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The Tabbies!

The award-worthy things that Tablet loved in 2022

The Editors
December 27, 2022

Welcome to the second annual Tabbies, a completely improvised and highly experimental attempt by Tablet magazine to salvage awards season from its own weight. We claim no right to judge, so The Tabbies are not a “Best Of” nor “Top 10.” Instead, The Tabbies are given to the fun, weird, surprising, heartening, generative, and ultimately altruistic efforts by humans in the past year—things that moved us, changed us, opened our eyes, made us say “wow,” and filled us with gratitude.

Here, then, in no particular order, and with great (or some) humility, are this year’s winners. Congratulations to them, with thanks from all of us at Tablet for enriching our year.

A film by Lizzie Gottlieb

A friend told me to watch this, and warned that I would get emotional at a certain point. I did, but not when he thought I wouldin part because there are so many soaring, poignant moments in this beautiful film. An inspiring if anxious paean to two towering figures, and a requiem for the world they came fromwhich is already dead.

—Alana Newhouse, Editor in Chief

An album by Kendrick Lamar

Once a rapper becomes the favorite of every middle school Jewish kid and Pulitzer Prize judge it’s usually lame to admit he remains your own favorite rapper and musician and cultural icon in America. But enough people found Kendrick’s new album offensive or impenetrable that I don’t feel the need to pretend I loved any artistic release more this year. As Armin Rosen wrote, “The many invitations to outrage are a key to unlocking the most challenging record in Lamar’s discography, the one that sounds the least like Stevie Wonder or Sly Stone, a string quartet- and choir-filled sonic and thematic U-turn in which he silences most of his populist instincts and looks the furthest inward.”

—Jeremy Stern, Deputy Editor

A film by Daniel Kwan and Daniel Scheinert

Best use of a bagel since the invention of lox.

—Wayne Hoffman, Executive Editor

A TV series by Joel Fields and Joe Weisberg

The basic premise of this show is pretty straightforward: It’s like “The Sopranos,” but instead of having a mob boss in therapy IT’S A SERIAL KILLER! What makes the show noteworthy from my perspective is not the main storyline but a sub plot. The killer’s therapist, Alan Strauss (a bearded Steve Carell) is a widower whose wife was a Reform cantor. Their son, meanwhile, is a ba’al teshuva who dismisses his parents’ Judaism as meaningless and hollow. Never before has the gulf between Reform and Orthodox family members been depicted on TV with such sensitivity. Hollywood is notorious for flubbing Jewish storylines. In this case, the show’s creators hit the mark.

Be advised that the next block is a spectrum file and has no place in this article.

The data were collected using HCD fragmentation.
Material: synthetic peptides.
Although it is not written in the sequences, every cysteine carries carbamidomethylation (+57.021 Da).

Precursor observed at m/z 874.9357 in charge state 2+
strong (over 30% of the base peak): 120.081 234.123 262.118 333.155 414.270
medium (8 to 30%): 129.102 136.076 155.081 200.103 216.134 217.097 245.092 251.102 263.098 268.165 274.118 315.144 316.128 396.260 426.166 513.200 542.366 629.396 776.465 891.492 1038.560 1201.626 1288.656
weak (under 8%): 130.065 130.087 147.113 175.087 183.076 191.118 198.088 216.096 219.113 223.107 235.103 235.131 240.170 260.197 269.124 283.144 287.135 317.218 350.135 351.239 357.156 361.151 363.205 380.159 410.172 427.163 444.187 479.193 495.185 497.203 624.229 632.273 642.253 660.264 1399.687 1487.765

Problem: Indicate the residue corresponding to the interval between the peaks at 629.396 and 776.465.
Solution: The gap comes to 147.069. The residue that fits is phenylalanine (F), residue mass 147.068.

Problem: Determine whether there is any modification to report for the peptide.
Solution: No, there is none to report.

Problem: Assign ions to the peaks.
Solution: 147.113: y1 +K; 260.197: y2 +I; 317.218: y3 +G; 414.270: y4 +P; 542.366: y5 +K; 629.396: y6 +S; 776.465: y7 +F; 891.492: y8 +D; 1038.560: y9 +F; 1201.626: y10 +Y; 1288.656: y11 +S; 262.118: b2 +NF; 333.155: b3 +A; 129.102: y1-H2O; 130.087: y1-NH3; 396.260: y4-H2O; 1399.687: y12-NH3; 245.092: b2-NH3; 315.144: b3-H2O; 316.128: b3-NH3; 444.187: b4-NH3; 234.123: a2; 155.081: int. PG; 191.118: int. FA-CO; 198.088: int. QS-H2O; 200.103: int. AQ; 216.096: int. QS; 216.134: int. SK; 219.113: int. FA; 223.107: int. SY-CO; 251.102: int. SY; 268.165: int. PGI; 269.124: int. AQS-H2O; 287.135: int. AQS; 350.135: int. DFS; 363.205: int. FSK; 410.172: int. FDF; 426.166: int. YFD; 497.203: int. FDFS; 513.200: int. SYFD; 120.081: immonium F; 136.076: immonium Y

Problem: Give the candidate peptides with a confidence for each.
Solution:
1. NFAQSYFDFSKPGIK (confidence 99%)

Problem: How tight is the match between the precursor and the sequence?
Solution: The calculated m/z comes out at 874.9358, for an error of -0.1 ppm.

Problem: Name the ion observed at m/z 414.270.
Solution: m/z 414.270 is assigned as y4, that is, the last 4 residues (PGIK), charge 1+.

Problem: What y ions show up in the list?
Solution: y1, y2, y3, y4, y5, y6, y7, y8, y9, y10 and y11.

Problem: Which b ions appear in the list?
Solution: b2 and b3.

—Gabriel Sanders, Senior Editor & Director, Audience & Community

Reporting on Hasidic education in New York City

For covering a charged subject with care and rigor

—Matthew Fishbane, Creative Director

Adam Sandler’s baby girl becomes a woman

Nothing like an in-your-face, over-the-top, star-studded, shamelessly proud celebration of Jewish identity to inspire us this year, and Adam Sandler’s daughter Sunny Sandler’s bat mitzvah did not disappoint. From the oversize plush candy decor to a guest list featuring A-listers like Jennifer Aniston and a set list including performances by Halsey and Charlie Puth, this was a coming-of-age rite to remember. It’s no surprise that this is what a Sandler family simcha looks like: Adam Sandler has, at every turn, reminded us of his Jewishness and refused to conform to celebrity etiquette—or upgrade his schlubby-chic wardrobe—even as he’s ascended to the highest echelons of Hollywood. Hopefully next time we’ll get an invite.

—Stephanie Butnick, Director, Tablet Studios

The Spanish tennis star currently ranked best in the world

With brilliance to squander, and pure, brutal power strokes that would be mistaken for violence outside of a tennis court, the performance this year by 19-year-old Spaniard Carlos Alcaraz was the definite announcement that a new era in men’s tennis had begun. Redefining what an all-court style of play could mean, every tournament this year saw the kid from the foothills of La Cadena produce another deliriously impossible drop shot or laser-blast winner up the line to add to his highlight reel—all while he piled on accolades to his list of Youngest Ever To: win the Miami Open, defeat Djokovic, defeat Nadal, win the US Open championship in 32 years, and become the No. 1 player in the world.

—Sean Cooper, Senior Writer

The climax of White Lotus’ second season

Nuanced sexual and class politics, Michael Imperioli (the silver fox), and a murderous troupe of globetrotting aristocrats. The second season of White Lotus is worth all the hype—actually, the fact that everyone is watching it is part of the fun in an age of solo streaming binges.

—Ani Wilcenski, Engagement Director

A survey of two years of American art

An exhibition at New York’s Jewish Museum showcasing work that, as Alan Solomon, the museum’s extraordinary curator during this period put it, inspires an “optimistic belief that richness and heightened meaning can be found anywhere in the world, even in refuse found in the street.”

—David Sugarman, Deputy News Editor

From the editors of Tablet Magazine.